Define different types of angles (acute, right, obtuse, straight).
Define perpendicular lines (or segments or rays).
Define a line perpendicular to a plane.
Section 9-2: Polygons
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Define curves, closed curves, simple curves, and polygons.
Identify the parts of a polygon (side, vertex).
Identify convex and concave curves and polygons.
Define polygonal regions.
Classify polygons by name according the number of sides from 3 through
10. (See Table 9-5, p. 515.)
Identify interior and exterior angles of a polygon.
Define diagonals of a polygon.
Define congruent segments and angles.
Understand the difference between "congruent" and "equal".
Define regular polygons.
Name and define special triangles and quadrilaterals and their properties.
(See Table 9-6, p. 516-517.)
Understand the relationship between the named polygons. (See Figure
9-18, p. 520.)
© Sherry Scarborough, Lynnette Cardenas 7/8/2005 Math 366 Study Guide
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Define and identify vertical, supplementary, and complementary angles.
Understand and use the theorems in this section. (You do not have to
know the theorems by number!)
Prove that vertical angles are congruent, and justify each step.
Prove that the sum of the measures of the interior angles of a triangle is
180 degrees, and justify each step.
Define a transversal.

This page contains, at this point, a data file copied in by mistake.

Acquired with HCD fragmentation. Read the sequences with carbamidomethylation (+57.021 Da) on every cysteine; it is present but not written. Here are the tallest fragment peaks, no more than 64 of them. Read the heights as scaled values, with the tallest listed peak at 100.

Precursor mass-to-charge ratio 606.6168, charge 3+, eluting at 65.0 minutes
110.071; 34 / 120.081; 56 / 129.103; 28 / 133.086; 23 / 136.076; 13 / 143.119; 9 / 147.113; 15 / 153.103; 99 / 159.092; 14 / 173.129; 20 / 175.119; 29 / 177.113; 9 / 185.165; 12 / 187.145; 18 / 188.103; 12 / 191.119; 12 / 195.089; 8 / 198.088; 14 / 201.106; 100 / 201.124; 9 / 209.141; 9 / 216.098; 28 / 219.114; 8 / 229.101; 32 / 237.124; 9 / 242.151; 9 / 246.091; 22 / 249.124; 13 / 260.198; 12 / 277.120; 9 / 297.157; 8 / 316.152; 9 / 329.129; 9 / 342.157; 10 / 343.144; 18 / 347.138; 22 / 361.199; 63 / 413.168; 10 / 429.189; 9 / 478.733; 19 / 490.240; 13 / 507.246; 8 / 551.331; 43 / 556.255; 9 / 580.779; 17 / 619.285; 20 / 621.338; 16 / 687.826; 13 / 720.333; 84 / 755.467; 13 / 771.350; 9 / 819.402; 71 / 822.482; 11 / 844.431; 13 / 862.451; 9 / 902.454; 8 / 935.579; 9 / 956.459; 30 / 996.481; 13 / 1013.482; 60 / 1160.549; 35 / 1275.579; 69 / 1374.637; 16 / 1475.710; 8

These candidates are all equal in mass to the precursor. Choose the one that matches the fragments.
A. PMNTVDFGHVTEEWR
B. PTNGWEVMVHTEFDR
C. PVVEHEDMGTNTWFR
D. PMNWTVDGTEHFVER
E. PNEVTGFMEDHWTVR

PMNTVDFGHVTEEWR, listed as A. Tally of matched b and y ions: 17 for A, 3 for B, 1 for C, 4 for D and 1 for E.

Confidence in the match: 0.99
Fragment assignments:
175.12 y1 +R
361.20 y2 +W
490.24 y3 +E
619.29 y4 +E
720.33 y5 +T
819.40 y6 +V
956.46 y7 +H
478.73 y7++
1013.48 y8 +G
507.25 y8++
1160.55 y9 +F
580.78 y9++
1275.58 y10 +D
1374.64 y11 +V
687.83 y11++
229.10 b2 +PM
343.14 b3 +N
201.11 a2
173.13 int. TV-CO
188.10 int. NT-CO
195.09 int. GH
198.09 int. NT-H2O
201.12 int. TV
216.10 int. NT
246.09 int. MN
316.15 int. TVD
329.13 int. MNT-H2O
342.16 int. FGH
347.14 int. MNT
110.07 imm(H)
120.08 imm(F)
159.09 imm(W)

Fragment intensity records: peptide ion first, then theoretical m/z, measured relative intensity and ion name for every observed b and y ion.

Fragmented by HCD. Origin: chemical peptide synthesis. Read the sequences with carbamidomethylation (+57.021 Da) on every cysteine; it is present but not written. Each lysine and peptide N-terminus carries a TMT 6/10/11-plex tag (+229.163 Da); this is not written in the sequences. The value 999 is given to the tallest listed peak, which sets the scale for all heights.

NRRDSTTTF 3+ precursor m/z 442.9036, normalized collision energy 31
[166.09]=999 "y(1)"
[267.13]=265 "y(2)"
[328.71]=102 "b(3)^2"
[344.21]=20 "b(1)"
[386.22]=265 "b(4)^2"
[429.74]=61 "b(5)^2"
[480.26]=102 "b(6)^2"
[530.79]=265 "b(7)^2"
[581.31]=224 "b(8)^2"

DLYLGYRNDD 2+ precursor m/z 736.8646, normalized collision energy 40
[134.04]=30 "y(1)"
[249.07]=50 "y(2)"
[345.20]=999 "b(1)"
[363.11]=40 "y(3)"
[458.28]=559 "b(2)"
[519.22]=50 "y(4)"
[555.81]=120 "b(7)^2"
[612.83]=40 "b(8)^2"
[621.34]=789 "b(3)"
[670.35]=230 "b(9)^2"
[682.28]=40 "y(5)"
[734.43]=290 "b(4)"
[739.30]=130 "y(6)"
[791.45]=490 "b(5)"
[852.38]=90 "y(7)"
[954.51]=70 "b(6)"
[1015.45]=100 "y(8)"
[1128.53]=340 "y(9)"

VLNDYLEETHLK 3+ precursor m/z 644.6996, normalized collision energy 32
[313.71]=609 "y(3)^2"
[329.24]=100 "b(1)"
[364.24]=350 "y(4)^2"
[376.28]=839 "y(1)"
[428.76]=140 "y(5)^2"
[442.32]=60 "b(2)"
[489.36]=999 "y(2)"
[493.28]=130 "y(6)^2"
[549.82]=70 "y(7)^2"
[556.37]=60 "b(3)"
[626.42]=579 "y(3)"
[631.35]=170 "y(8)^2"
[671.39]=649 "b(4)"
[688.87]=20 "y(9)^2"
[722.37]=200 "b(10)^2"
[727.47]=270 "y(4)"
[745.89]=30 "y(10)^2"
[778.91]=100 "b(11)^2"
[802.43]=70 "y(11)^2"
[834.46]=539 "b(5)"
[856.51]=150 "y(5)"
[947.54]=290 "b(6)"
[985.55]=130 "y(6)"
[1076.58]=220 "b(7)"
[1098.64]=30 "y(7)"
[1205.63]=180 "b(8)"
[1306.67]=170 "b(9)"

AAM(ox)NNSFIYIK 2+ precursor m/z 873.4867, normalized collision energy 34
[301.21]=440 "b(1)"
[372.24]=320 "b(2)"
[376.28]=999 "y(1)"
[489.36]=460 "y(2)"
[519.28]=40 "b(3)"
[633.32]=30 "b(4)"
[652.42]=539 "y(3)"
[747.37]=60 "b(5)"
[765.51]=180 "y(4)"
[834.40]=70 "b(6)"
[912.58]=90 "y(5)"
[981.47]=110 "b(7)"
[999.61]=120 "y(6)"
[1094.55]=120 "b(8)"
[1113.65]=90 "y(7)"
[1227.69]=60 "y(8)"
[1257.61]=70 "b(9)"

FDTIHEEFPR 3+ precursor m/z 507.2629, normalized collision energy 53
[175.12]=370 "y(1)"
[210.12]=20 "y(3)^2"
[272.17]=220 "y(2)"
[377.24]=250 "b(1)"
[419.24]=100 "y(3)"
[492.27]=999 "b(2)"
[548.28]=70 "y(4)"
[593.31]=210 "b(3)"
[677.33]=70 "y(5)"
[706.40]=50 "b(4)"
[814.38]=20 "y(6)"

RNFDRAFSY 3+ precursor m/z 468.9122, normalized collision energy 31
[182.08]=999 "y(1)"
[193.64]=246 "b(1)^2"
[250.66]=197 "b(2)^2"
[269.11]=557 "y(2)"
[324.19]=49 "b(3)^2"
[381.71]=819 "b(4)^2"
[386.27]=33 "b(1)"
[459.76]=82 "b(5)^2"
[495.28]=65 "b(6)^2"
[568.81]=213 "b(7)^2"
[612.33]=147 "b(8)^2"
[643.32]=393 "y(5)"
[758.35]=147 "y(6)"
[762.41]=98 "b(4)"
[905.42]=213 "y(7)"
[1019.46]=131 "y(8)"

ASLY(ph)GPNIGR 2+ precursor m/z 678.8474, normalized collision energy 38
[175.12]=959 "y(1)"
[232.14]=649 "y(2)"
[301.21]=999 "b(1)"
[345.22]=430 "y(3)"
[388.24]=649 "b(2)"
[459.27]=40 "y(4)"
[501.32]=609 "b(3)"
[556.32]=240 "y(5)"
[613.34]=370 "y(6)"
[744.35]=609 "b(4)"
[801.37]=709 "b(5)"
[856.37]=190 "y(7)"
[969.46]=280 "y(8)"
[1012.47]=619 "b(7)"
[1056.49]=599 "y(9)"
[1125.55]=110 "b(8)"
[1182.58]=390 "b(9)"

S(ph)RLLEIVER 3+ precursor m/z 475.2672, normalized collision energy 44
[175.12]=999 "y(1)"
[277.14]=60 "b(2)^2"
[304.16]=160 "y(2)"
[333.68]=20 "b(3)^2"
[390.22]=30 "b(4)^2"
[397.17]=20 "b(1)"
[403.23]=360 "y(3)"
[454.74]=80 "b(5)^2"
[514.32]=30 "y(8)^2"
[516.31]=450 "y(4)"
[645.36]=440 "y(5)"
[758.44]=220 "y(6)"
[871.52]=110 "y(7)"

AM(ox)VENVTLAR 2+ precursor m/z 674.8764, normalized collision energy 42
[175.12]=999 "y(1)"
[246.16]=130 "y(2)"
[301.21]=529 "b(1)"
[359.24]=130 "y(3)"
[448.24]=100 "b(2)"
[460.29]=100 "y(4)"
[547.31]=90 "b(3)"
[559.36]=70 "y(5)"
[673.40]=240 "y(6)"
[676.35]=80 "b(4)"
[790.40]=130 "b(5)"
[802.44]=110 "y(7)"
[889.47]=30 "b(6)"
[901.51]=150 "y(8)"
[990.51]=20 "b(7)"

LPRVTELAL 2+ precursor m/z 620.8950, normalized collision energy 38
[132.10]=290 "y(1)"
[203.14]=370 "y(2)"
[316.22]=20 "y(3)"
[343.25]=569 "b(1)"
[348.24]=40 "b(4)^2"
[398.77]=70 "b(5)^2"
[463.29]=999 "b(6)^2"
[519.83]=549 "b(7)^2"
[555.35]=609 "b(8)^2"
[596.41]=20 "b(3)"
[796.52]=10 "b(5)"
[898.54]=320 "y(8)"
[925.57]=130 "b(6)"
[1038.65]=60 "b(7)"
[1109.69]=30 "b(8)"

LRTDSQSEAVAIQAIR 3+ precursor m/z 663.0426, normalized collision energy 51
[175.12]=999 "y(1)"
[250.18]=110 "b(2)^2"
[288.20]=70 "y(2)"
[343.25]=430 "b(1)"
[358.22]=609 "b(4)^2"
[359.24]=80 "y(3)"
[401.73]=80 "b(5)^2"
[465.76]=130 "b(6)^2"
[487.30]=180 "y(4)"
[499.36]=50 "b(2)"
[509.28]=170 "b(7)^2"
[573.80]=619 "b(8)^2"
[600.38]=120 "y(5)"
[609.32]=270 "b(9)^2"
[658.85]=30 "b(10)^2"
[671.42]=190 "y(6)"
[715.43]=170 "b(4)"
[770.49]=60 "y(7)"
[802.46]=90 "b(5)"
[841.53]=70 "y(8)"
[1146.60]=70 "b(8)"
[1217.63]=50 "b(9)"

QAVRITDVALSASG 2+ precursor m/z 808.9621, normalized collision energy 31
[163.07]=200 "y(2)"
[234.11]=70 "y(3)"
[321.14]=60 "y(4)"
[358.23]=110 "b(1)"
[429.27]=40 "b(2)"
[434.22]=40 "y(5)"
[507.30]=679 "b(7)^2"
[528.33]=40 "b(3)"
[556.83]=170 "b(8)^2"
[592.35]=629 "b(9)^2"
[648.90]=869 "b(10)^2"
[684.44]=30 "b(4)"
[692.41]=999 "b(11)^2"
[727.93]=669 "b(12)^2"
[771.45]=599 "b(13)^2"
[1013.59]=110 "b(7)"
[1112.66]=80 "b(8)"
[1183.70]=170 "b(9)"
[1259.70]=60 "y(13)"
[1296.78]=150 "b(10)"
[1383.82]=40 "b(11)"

Identify interior, exterior, alternate interior, alternate exterior, and
corresponding angles around a transversal.
Find the sum of the measures of the interior angles of a triangle.
Find the sum of the measures of the exterior angles of any convex
polygon.
Find the sum of the measures of the interior angles of any polygon with n
sides.
Find the measure of a single angle of any regular polygon.
Section 9-4: Geometry in Three Dimensions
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Define simple closed surfaces, spheres, solids, and polyhedra and their
parts (faces, vertices, edges).
Define prisms and their parts (bases, lateral faces).
Determine whether a prism is right or oblique.
Identify pyramids and their parts (base, apex, lateral faces).
Identify convex and concave polyhedra.
Identify the characteristics of a regular polyhedron.
Identify the five regular polyhedra by name, their number of faces, and the
shape of their faces. (See Table 9-10, p. 539.)
Define a net.
Recognize which polyhedron (if one exists) is represented by a particular
net.
Sketch a simple net to construct a 3-dimensional figure.
Identify cylinders and their parts (bases, lateral surface).
Determine whether a cylinder is right or oblique.
Identify cones and their parts (base, vertex, lateral surface, altitude).
Determine whether a cone is right or oblique.
Sketch simple closed surfaces in 3-dimensions using solid curves for parts
that can be seen and dashed curves for hidden parts.
Section 9-5: Networks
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Identify vertices and lines (arcs) in a graph (network).
Determine whether a graph (network) is traversable.
Sketch a graph (network) with the requested properties.
Determine whether a graph (network) is an Eulerian circuit.